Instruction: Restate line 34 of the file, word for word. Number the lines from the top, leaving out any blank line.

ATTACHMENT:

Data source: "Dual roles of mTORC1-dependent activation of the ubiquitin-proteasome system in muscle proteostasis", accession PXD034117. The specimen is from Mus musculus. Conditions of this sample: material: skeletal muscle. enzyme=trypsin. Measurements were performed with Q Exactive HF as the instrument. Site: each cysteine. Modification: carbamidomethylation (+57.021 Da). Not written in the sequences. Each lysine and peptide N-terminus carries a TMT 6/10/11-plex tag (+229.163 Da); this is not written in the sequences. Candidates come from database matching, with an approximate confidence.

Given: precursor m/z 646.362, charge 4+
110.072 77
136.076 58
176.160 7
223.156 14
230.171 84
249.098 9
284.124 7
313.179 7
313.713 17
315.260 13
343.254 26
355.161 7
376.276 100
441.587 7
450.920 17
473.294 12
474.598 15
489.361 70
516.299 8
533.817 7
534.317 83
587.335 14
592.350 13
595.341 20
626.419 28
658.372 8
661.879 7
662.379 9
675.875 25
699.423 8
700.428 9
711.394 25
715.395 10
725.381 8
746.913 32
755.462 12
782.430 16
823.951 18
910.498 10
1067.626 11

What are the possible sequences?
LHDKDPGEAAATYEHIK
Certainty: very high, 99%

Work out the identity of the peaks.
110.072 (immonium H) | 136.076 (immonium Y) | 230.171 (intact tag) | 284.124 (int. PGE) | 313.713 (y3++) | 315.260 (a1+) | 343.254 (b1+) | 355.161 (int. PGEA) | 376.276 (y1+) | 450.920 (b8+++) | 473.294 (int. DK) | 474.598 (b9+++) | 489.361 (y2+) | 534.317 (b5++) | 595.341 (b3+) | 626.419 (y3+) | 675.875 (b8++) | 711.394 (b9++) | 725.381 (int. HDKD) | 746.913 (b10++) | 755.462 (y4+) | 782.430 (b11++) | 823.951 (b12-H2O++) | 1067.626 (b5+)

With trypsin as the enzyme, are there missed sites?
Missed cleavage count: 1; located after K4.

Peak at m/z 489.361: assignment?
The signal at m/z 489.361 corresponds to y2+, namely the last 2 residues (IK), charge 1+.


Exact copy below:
711.394 25